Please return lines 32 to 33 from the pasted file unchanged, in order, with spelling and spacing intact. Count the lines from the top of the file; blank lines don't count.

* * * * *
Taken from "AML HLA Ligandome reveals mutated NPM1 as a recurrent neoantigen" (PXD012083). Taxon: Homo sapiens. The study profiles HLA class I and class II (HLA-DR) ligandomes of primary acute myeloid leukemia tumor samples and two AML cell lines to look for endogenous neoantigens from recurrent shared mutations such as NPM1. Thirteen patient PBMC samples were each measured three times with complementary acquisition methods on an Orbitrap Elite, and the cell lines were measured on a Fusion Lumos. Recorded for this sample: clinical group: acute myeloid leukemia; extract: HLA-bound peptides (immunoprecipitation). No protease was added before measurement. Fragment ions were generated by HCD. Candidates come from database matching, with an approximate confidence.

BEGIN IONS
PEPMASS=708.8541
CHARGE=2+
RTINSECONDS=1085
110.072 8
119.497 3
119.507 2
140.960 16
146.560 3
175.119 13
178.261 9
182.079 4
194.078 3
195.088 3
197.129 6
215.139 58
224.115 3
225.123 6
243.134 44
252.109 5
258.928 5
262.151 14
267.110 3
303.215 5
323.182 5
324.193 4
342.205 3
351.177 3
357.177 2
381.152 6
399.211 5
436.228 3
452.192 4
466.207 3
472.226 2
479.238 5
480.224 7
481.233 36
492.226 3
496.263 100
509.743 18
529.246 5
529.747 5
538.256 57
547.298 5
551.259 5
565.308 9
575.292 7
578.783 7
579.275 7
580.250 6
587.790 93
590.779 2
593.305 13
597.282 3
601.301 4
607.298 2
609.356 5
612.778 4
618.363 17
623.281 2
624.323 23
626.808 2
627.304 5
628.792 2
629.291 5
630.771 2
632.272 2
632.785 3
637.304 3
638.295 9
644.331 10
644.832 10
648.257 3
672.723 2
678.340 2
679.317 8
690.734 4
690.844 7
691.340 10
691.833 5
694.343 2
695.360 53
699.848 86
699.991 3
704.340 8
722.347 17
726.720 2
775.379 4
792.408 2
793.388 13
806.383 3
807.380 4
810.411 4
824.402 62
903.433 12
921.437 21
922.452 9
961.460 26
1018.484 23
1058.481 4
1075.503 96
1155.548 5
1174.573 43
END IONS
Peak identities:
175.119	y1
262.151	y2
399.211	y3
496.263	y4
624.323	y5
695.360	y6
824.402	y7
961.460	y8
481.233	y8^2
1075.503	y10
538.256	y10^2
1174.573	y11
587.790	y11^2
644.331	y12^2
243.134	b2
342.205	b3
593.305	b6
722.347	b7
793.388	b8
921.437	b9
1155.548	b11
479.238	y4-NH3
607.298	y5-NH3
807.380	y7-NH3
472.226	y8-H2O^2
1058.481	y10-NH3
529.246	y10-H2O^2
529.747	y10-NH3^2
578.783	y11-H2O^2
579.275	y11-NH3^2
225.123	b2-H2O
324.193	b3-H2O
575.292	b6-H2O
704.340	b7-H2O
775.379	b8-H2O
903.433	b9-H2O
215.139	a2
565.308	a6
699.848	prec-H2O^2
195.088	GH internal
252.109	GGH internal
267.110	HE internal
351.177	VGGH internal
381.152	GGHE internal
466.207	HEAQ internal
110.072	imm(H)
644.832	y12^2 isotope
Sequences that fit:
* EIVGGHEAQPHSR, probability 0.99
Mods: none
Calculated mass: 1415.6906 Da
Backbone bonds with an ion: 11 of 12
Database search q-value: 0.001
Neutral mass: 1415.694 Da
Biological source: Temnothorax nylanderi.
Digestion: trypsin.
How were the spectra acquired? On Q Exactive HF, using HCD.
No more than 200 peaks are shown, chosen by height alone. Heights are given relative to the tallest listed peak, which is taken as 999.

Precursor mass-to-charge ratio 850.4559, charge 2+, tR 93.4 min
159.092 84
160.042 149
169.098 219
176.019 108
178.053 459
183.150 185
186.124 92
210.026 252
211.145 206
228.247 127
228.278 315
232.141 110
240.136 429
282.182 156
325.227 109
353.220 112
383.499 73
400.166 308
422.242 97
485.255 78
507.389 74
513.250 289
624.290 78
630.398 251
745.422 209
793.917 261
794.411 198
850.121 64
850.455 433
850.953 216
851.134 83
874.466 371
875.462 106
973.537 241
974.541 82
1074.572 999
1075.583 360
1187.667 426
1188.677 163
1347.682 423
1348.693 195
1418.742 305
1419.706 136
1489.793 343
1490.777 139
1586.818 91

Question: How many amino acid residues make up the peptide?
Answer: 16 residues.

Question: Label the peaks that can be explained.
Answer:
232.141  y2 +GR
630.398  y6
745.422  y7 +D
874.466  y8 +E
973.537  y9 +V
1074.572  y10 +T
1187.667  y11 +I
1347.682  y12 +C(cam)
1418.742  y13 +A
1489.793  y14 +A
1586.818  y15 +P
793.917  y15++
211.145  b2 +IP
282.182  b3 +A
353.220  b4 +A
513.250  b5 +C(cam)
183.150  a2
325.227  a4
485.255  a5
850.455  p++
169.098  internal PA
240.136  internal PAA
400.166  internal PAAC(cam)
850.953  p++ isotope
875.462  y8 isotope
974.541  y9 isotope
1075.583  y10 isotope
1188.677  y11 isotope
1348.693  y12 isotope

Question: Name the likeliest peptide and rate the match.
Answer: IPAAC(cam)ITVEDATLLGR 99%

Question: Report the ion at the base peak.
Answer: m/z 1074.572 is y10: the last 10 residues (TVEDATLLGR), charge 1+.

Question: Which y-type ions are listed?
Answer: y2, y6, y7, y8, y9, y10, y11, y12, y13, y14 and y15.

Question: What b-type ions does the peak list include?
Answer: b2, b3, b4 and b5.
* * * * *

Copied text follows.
399.211 5
436.228 3